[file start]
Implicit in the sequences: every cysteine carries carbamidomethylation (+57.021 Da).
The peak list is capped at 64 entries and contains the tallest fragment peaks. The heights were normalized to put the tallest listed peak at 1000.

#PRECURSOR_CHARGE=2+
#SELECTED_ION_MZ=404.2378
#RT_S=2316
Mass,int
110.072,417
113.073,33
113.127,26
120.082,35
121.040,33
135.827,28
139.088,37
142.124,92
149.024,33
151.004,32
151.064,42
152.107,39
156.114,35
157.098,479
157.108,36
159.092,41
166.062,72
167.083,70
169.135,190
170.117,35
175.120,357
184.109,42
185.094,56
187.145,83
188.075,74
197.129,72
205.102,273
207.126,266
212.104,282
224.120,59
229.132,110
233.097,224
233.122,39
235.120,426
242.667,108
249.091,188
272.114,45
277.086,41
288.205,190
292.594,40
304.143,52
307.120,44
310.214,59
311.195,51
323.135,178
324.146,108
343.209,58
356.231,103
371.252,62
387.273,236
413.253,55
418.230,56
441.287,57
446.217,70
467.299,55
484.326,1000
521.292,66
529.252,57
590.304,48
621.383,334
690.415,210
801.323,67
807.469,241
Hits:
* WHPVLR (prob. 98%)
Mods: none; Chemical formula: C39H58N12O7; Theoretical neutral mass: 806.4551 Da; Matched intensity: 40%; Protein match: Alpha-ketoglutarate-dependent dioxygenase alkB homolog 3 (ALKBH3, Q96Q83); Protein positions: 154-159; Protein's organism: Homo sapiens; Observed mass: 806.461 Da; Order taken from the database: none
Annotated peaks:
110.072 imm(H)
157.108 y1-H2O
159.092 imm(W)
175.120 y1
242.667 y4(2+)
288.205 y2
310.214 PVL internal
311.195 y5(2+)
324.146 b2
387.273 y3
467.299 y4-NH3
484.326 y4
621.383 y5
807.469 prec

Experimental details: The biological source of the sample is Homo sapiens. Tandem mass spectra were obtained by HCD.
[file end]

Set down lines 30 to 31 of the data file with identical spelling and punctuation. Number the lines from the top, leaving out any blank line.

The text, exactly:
187.145,83
188.075,74